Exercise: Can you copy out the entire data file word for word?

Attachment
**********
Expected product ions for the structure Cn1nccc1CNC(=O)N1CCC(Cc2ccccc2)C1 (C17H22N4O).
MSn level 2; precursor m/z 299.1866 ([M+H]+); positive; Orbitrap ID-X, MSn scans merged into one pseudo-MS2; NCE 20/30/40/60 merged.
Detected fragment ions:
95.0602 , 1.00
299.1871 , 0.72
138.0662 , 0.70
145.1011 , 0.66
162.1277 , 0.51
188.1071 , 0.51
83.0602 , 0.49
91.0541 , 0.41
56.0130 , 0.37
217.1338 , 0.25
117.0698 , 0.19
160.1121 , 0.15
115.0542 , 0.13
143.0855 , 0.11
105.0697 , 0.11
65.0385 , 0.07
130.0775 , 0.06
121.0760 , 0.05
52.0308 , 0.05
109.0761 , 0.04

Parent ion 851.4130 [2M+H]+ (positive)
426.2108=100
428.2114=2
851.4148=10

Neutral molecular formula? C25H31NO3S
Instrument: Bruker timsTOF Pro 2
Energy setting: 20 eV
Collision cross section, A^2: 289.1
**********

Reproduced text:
Expected product ions for the structure Cn1nccc1CNC(=O)N1CCC(Cc2ccccc2)C1 (C17H22N4O).
MSn level 2; precursor m/z 299.1866 ([M+H]+); positive; Orbitrap ID-X, MSn scans merged into one pseudo-MS2; NCE 20/30/40/60 merged.
Detected fragment ions:
95.0602 , 1.00
299.1871 , 0.72
138.0662 , 0.70
145.1011 , 0.66
162.1277 , 0.51
188.1071 , 0.51
83.0602 , 0.49
91.0541 , 0.41
56.0130 , 0.37
217.1338 , 0.25
117.0698 , 0.19
160.1121 , 0.15
115.0542 , 0.13
143.0855 , 0.11
105.0697 , 0.11
65.0385 , 0.07
130.0775 , 0.06
121.0760 , 0.05
52.0308 , 0.05
109.0761 , 0.04

Parent ion 851.4130 [2M+H]+ (positive)
426.2108=100
428.2114=2
851.4148=10

Neutral molecular formula? C25H31NO3S
Instrument: Bruker timsTOF Pro 2
Energy setting: 20 eV
Collision cross section, A^2: 289.1